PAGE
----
which soon deepened into a sense of some terrible calamity; for now a
strong convulsion swelled Arthur Wardlaw's heart; his face worked
fearfully; and, with a sharp and sudden cry, he fell forward on the
table, and his father's arm alone prevented him from sinking like a dead
man on the floor. Yet, though crushed and helpless, he was not
insensible; that blessing was denied him.

General Rolleston implored an explanation.

Wylie, with downcast and averted face, began to stammer a few
disconnected and unintelligible words; but old Wardlaw silenced him and
said, with much feeling, "Let none but a father tell him. My poor, poor
friend--the _Proserpine!_ How can I say it?"

"Lost at sea," groaned Wylie.

At these fatal words the old warrior's countenance grew rigid; his large,
bony hands gripped the back of the chair on which he leaned, and were
white with their own convulsive force; and he bowed his head under the
blow, without one word.

His was an agony too great and mute to be spoken to; and there was
silence in the room, broken only by the hysterical moans of the miserable
plotter, who had drawn down this calamity on his own head. He was in no
state to be left alone; and even the bereaved father found pity in his
desolate heart for one who loved his lost child so well; and the two old
men took him home between them, in a helpless and pitiable condition.

CHAPTER XVIII.

BUT this utter prostration of his confederate began to alarm Wylie, and
rouse him to exertion. Certainly, he was very sorry for what he had done,
and would have undone it and forfeited his three thousand pounds in a
moment, if he could. But, as he could not undo the crime, he was all the
more determined to reap the reward. Why, that three thousand pounds, for
aught he knew, was the price of his soul; and he was not the man to let
his soul go gratis.

He finished the rest of the brandy, and went after his men, to keep them
true to him by promises; but the next day he came to the office in
Fenchurch Street, and asked anxiously for Wardlaw. Wardlaw had not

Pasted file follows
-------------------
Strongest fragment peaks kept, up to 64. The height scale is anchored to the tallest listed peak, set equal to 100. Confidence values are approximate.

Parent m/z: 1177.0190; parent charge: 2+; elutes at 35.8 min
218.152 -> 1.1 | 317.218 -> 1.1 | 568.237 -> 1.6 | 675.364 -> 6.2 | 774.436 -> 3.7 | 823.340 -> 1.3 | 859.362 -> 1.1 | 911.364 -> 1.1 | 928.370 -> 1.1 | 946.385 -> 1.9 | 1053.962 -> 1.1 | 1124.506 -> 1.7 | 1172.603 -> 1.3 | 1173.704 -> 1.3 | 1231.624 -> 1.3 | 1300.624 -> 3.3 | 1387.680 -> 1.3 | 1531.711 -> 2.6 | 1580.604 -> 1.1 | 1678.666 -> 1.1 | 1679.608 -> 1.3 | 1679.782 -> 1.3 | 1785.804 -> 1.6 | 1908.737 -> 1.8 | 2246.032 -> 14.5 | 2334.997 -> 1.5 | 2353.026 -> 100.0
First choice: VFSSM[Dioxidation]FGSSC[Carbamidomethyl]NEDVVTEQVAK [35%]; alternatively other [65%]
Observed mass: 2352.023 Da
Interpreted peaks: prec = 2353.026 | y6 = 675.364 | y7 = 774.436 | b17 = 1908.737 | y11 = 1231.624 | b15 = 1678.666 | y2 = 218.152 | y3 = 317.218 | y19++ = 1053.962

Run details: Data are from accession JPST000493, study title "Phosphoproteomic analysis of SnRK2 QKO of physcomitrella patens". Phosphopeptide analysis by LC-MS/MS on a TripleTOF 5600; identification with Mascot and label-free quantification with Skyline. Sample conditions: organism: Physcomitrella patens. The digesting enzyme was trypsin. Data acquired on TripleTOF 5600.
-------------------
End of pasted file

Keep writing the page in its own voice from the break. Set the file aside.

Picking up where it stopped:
arrived. He waited, but the merchant never came; and Michael told him
with considerable anxiety that this was the first time his young master
had missed coming this five years.

In course of the day, several underwriters came in, with long faces, to
verify the report, which had now reached Lloyd's, that the _Proserpine_
had foundered at sea.

"It is too true," said Michael; "and poor Mr. Wylie here has barely
escaped with his life. He was mate of the ship, gentlemen."

Upon this, each visitor questioned Wylie, and Wylie returned the same
smooth answer to all inquiries. One heavy gale after another had so tried
the ship that her seams had opened, and let in more water than all the
exertions of the crew and passengers could discharge; at last, they had
taken to the boats; the long-boat had been picked up; the cutter had
never been heard of since.

They nearly all asked after the ship's log.

"I have got it safe at home," said he.

It was in his pocket all the time.

Some asked him where the other survivors were. He told them five had
shipped on board the _Maria,_ and three were with him at Poplar, one
disabled by the hardships they had all endured.

One or two complained angrily of Mr. Wardlaw's absence at such a time.

"Well, good gentlemen," said Wylie, "I'll tell ye. Mr. Wardlaw's
sweetheart was aboard the ship. He is a'most broken-hearted. He vallied
her more than all the gold, that you may take your oath on."

This stroke, coming from a rough fellow in a pea-jacket, who looked as
simple as he was cunning, silenced remonstrance, and went far to disarm
suspicion; and so pleased Michael Penfold that he said, "Mr. Wylie, you
are interested in this business, would you mind going to Mr. Wardlaw's
house and asking what we are to do next? I'll give you his address and a
line begging him to make an effort and see you. Business is the heart's
best ointment. Eh, dear Mr. Wylie, I have known grief, too; and I think I
should have gone mad when they sent my poor son away, but for business,
especially the summing up of long columns, etc."

Wylie called at the house in Russell Square, and asked to see Mr.
Wardlaw.

The servant shook his head. "You can't see him; he is very ill."

"Very ill?" said Wylie. "I'm sorry for that. Well, but I shan't make him
any worse; and Mr. Penfold says I must see him. It is very particular, I
tell you. He won't thank you for refusing me, when he comes to hear of
it."

He said this very seriously; and the servant, after a short hesitation,
begged him to sit down in the passage a moment. He then went into the